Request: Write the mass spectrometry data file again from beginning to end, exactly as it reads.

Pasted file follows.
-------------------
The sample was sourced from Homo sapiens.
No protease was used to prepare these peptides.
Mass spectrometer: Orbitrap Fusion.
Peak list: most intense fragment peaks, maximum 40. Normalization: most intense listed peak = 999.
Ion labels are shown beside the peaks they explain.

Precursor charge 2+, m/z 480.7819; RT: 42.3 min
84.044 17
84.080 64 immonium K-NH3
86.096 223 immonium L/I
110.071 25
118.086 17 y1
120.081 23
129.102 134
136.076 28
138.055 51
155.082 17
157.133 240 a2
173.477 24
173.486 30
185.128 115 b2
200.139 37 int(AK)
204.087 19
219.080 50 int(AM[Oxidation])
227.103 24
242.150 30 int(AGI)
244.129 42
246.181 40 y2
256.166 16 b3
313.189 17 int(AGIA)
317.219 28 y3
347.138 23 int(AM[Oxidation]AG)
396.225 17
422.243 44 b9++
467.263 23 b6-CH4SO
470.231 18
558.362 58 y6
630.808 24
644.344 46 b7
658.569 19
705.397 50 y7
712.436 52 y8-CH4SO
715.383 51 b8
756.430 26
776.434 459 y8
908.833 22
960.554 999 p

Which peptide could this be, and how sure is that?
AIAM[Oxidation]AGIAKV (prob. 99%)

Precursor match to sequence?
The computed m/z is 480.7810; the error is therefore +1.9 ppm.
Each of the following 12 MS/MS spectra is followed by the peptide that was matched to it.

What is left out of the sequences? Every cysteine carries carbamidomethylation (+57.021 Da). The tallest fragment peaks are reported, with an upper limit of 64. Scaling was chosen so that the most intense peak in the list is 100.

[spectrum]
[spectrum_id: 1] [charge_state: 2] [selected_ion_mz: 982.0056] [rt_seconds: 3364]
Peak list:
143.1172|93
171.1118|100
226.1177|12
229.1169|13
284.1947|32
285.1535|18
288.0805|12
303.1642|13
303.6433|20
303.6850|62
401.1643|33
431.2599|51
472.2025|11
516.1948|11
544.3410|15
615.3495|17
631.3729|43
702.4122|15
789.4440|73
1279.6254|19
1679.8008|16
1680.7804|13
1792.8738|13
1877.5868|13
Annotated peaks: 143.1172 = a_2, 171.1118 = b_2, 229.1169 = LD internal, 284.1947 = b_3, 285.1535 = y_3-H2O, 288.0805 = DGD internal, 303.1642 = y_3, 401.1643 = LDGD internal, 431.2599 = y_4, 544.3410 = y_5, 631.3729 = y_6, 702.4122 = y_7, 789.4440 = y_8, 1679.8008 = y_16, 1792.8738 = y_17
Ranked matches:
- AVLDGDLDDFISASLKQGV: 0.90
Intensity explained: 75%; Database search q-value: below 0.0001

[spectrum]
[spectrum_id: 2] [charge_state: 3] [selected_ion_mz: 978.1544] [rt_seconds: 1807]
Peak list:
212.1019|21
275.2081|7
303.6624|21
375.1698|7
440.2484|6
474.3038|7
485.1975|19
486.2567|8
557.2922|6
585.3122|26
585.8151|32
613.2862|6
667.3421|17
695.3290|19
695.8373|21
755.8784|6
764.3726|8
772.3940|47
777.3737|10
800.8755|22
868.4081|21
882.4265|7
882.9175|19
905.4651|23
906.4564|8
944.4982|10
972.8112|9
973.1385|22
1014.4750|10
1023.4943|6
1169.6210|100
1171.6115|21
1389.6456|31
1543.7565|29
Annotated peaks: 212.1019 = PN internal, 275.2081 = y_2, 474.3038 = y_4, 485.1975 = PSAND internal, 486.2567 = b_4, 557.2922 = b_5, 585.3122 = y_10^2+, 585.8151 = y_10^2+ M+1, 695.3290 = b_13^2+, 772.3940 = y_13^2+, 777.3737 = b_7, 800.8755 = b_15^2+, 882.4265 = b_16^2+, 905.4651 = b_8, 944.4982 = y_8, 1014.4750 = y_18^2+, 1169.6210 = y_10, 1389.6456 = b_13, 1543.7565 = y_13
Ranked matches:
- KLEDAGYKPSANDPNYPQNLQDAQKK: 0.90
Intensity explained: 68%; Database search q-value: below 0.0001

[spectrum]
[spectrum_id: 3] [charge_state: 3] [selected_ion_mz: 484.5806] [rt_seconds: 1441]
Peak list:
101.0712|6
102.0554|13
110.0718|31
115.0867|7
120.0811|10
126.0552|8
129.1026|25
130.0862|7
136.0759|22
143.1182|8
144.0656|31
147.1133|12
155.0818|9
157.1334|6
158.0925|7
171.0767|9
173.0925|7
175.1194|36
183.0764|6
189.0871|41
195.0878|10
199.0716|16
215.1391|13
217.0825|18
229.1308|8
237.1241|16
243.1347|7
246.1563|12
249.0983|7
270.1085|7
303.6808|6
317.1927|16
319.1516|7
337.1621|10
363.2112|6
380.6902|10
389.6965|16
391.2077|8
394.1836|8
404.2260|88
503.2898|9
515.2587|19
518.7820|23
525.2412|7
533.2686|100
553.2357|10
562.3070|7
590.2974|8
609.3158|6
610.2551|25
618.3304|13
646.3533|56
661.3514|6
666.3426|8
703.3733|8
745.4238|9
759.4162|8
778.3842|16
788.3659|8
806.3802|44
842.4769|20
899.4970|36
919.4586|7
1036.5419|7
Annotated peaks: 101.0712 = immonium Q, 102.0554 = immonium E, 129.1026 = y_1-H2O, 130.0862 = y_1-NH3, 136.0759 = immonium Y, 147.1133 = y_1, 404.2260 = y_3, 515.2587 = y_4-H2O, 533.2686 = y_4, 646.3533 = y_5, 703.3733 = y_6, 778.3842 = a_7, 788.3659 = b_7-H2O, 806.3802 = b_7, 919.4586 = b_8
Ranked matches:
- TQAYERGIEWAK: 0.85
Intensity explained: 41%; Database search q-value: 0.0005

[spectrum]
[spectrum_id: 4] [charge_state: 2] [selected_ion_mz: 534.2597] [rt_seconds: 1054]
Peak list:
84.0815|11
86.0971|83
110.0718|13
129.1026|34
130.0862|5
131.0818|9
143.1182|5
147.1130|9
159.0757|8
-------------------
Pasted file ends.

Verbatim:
The sample was sourced from Homo sapiens.
No protease was used to prepare these peptides.
Mass spectrometer: Orbitrap Fusion.
Peak list: most intense fragment peaks, maximum 40. Normalization: most intense listed peak = 999.
Ion labels are shown beside the peaks they explain.

Precursor charge 2+, m/z 480.7819; RT: 42.3 min
84.044 17
84.080 64 immonium K-NH3
86.096 223 immonium L/I
110.071 25
118.086 17 y1
120.081 23
129.102 134
136.076 28
138.055 51
155.082 17
157.133 240 a2
173.477 24
173.486 30
185.128 115 b2
200.139 37 int(AK)
204.087 19
219.080 50 int(AM[Oxidation])
227.103 24
242.150 30 int(AGI)
244.129 42
246.181 40 y2
256.166 16 b3
313.189 17 int(AGIA)
317.219 28 y3
347.138 23 int(AM[Oxidation]AG)
396.225 17
422.243 44 b9++
467.263 23 b6-CH4SO
470.231 18
558.362 58 y6
630.808 24
644.344 46 b7
658.569 19
705.397 50 y7
712.436 52 y8-CH4SO
715.383 51 b8
756.430 26
776.434 459 y8
908.833 22
960.554 999 p

Which peptide could this be, and how sure is that?
AIAM[Oxidation]AGIAKV (prob. 99%)

Precursor match to sequence?
The computed m/z is 480.7810; the error is therefore +1.9 ppm.
Each of the following 12 MS/MS spectra is followed by the peptide that was matched to it.

What is left out of the sequences? Every cysteine carries carbamidomethylation (+57.021 Da). The tallest fragment peaks are reported, with an upper limit of 64. Scaling was chosen so that the most intense peak in the list is 100.

[spectrum]
[spectrum_id: 1] [charge_state: 2] [selected_ion_mz: 982.0056] [rt_seconds: 3364]
Peak list:
143.1172|93
171.1118|100
226.1177|12
229.1169|13
284.1947|32
285.1535|18
288.0805|12
303.1642|13
303.6433|20
303.6850|62
401.1643|33
431.2599|51
472.2025|11
516.1948|11
544.3410|15
615.3495|17
631.3729|43
702.4122|15
789.4440|73
1279.6254|19
1679.8008|16
1680.7804|13
1792.8738|13
1877.5868|13
Annotated peaks: 143.1172 = a_2, 171.1118 = b_2, 229.1169 = LD internal, 284.1947 = b_3, 285.1535 = y_3-H2O, 288.0805 = DGD internal, 303.1642 = y_3, 401.1643 = LDGD internal, 431.2599 = y_4, 544.3410 = y_5, 631.3729 = y_6, 702.4122 = y_7, 789.4440 = y_8, 1679.8008 = y_16, 1792.8738 = y_17
Ranked matches:
- AVLDGDLDDFISASLKQGV: 0.90
Intensity explained: 75%; Database search q-value: below 0.0001

[spectrum]
[spectrum_id: 2] [charge_state: 3] [selected_ion_mz: 978.1544] [rt_seconds: 1807]
Peak list:
212.1019|21
275.2081|7
303.6624|21
375.1698|7
440.2484|6
474.3038|7
485.1975|19
486.2567|8
557.2922|6
585.3122|26
585.8151|32
613.2862|6
667.3421|17
695.3290|19
695.8373|21
755.8784|6
764.3726|8
772.3940|47
777.3737|10
800.8755|22
868.4081|21
882.4265|7
882.9175|19
905.4651|23
906.4564|8
944.4982|10
972.8112|9
973.1385|22
1014.4750|10
1023.4943|6
1169.6210|100
1171.6115|21
1389.6456|31
1543.7565|29
Annotated peaks: 212.1019 = PN internal, 275.2081 = y_2, 474.3038 = y_4, 485.1975 = PSAND internal, 486.2567 = b_4, 557.2922 = b_5, 585.3122 = y_10^2+, 585.8151 = y_10^2+ M+1, 695.3290 = b_13^2+, 772.3940 = y_13^2+, 777.3737 = b_7, 800.8755 = b_15^2+, 882.4265 = b_16^2+, 905.4651 = b_8, 944.4982 = y_8, 1014.4750 = y_18^2+, 1169.6210 = y_10, 1389.6456 = b_13, 1543.7565 = y_13
Ranked matches:
- KLEDAGYKPSANDPNYPQNLQDAQKK: 0.90
Intensity explained: 68%; Database search q-value: below 0.0001

[spectrum]
[spectrum_id: 3] [charge_state: 3] [selected_ion_mz: 484.5806] [rt_seconds: 1441]
Peak list:
101.0712|6
102.0554|13
110.0718|31
115.0867|7
120.0811|10
126.0552|8
129.1026|25
130.0862|7
136.0759|22
143.1182|8
144.0656|31
147.1133|12
155.0818|9
157.1334|6
158.0925|7
171.0767|9
173.0925|7
175.1194|36
183.0764|6
189.0871|41
195.0878|10
199.0716|16
215.1391|13
217.0825|18
229.1308|8
237.1241|16
243.1347|7
246.1563|12
249.0983|7
270.1085|7
303.6808|6
317.1927|16
319.1516|7
337.1621|10
363.2112|6
380.6902|10
389.6965|16
391.2077|8
394.1836|8
404.2260|88
503.2898|9
515.2587|19
518.7820|23
525.2412|7
533.2686|100
553.2357|10
562.3070|7
590.2974|8
609.3158|6
610.2551|25
618.3304|13
646.3533|56
661.3514|6
666.3426|8
703.3733|8
745.4238|9
759.4162|8
778.3842|16
788.3659|8
806.3802|44
842.4769|20
899.4970|36
919.4586|7
1036.5419|7
Annotated peaks: 101.0712 = immonium Q, 102.0554 = immonium E, 129.1026 = y_1-H2O, 130.0862 = y_1-NH3, 136.0759 = immonium Y, 147.1133 = y_1, 404.2260 = y_3, 515.2587 = y_4-H2O, 533.2686 = y_4, 646.3533 = y_5, 703.3733 = y_6, 778.3842 = a_7, 788.3659 = b_7-H2O, 806.3802 = b_7, 919.4586 = b_8
Ranked matches:
- TQAYERGIEWAK: 0.85
Intensity explained: 41%; Database search q-value: 0.0005

[spectrum]
[spectrum_id: 4] [charge_state: 2] [selected_ion_mz: 534.2597] [rt_seconds: 1054]
Peak list:
84.0815|11
86.0971|83
110.0718|13
129.1026|34
130.0862|5
131.0818|9
143.1182|5
147.1130|9
159.0757|8